Title: Tomorrow, When the War Began
Author: John Marsden
Genre: YA dystopian fiction
Rating: 4 out of 5 stars
Source: Audiobook from the public library
Audiobook reader: Suzi Dougherty
First line: It’s only half an hour since someone – Robyn I think – said we should write everything down, and it’s only twenty-nine minutes since I got chosen, and for those twenty-nine minutes I’ve had everyone crowded around me gazing at the blank page and yelling ideas and advice.
When I read a positive review of a YA novel on a blog, I always click over to my library web site and see if they have it on audio. I’ve found that YA is a perfect genre on audio for my workouts at the gym – it gets into the story quickly and is usually less than 10 CDs long. I saw John Marsden’s Tomorrow, When the War Began on a list of dystopian novels and I was in luck – the library had it on audio. It was a terrific listen and perfect for pedaling the bike at the gym, as the action kept moving right along and the narrator was engaging.
Tomorrow, When the War Began is the story of seven high schoolers on their Christmas holiday from school. They decide to “go bush” for five days, heading in a Land Rover up Taylor’s Stitch, then hiking into Hell, a deserted wilderness rumored to be the home of a murderous hermit. Ellie is our narrator, and she tells the story of the camping trip, a fun, relaxed time – until hundreds of airplanes fly overhead and disturb the peace. Ellie and her friends convince themselves that the airplanes must somehow be related to Commemoration Day, the national holiday that their families were all celebrating while they were gone. Someone does make a joke about World War III possibly happening while they were oblivious in the wilderness, but no one takes it seriously.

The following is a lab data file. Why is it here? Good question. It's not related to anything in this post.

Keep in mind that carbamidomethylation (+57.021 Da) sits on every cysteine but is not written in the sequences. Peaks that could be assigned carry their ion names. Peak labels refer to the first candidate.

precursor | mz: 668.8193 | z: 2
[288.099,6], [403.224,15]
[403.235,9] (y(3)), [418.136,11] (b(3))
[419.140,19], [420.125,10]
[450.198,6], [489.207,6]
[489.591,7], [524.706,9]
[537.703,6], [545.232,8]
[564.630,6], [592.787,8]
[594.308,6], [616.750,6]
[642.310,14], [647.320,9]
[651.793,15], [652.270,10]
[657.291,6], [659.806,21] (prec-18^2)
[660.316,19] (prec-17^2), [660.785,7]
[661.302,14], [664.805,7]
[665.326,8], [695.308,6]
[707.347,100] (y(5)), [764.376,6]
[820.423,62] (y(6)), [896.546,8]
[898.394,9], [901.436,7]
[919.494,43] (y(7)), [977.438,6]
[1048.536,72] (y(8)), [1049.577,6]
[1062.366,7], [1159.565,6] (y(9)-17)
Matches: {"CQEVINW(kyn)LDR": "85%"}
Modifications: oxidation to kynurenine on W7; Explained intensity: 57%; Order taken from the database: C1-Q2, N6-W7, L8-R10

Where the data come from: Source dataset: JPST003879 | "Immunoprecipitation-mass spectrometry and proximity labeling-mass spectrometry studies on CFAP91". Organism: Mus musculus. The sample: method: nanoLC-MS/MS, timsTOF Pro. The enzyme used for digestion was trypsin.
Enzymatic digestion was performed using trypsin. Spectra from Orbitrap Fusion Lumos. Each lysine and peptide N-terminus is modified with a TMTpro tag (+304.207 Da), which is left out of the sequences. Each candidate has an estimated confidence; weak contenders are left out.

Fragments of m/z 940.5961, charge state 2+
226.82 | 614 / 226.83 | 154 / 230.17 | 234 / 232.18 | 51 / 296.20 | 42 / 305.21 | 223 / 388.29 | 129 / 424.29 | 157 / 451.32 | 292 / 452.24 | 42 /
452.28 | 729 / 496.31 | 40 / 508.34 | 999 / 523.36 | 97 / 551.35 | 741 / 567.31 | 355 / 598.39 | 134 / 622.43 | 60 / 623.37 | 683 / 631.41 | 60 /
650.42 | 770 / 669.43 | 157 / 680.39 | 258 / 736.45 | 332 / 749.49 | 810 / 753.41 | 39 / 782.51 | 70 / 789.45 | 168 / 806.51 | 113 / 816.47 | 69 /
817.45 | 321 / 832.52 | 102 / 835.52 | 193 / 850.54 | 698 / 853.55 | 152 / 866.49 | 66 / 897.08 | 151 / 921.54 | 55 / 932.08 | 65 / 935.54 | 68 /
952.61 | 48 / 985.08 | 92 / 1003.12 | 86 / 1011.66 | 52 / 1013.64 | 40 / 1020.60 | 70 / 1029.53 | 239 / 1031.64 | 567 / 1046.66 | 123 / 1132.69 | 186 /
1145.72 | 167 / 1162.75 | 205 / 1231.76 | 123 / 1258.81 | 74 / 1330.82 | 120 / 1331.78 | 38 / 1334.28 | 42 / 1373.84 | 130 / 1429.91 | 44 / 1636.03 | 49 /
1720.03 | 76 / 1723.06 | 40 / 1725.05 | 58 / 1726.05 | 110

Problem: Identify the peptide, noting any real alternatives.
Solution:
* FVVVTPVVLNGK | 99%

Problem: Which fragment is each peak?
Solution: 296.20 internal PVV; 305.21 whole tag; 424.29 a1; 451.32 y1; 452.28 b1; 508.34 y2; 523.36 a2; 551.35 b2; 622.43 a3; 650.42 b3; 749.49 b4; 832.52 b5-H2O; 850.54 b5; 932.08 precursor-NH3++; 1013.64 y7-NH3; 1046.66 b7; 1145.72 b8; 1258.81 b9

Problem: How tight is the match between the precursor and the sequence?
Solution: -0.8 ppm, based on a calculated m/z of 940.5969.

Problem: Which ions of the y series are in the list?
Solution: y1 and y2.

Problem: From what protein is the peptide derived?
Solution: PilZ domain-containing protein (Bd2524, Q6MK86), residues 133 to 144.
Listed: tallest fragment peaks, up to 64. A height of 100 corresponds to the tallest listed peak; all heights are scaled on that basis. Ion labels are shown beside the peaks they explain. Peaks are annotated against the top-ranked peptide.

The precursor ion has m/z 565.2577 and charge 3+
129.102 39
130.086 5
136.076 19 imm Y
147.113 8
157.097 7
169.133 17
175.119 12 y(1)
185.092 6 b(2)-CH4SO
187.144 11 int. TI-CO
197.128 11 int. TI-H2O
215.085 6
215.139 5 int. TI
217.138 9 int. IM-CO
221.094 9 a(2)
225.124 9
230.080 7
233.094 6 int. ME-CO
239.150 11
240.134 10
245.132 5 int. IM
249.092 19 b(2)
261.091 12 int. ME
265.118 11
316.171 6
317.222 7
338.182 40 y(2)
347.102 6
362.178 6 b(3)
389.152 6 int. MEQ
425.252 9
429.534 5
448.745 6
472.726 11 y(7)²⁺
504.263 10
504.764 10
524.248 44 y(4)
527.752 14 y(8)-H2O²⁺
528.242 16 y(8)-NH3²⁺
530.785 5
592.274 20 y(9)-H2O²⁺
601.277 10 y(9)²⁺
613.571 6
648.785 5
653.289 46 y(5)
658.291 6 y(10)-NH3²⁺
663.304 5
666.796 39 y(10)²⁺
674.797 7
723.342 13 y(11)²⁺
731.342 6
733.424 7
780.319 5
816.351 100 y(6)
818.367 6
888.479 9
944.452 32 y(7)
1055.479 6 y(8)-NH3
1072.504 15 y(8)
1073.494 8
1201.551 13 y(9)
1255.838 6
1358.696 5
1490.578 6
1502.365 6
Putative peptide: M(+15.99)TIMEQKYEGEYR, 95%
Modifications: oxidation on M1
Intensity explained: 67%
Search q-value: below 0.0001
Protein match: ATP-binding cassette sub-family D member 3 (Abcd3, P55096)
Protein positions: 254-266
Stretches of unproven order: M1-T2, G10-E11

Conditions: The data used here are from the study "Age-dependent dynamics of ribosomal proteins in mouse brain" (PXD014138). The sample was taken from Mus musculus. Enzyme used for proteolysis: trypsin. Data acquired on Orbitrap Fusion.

When they return from the bush, though, they find their houses deserted, their pets dead, no power, no telephones. They then realize that the joke was all too true. As they adjust to their new reality, the group must decide what to do: will they stay in the bush, returning to town only to stock up on supplies – or will they fight?
Marsden is especially adept at writing characters. The seven teenagers all have unique personalities, and the combination of personalities make for interesting chemistry – both romantic and otherwise. We see each of the people through Ellie’s eyes – and she does a wonderful job of describing pre-war versus post-war personalities. Each person undergoes a huge transformation – and each one has to decide for themselves what their boundaries are. When is theft okay? How far can you go to defend yourself, your family, your country? At what point in a war do you lose part of yourself? I became fascinated by Ellie’s thought processes, as she struggles to define what her role is in this new world. I would get lost in the story of the war and the heavy issues, and then be suddenly reminded – by a budding romance, for instance – that these characters are only teenagers.
I am very much looking forward to the rest of the books in this series. I only wish my library had them all on audio.
Sidenote: I have discovered this year that I love dystopian fiction. I don’t know why – it’s not the most cheerful of genres. There’s something about exploring our possible futures that I find fascinating. Uglies, The Hunger Games, The Maze Runner, Gone – I have discovered some wonderful YA novels in this genre, and they are the kind of books that grip you from the start and don’t let go until you finish.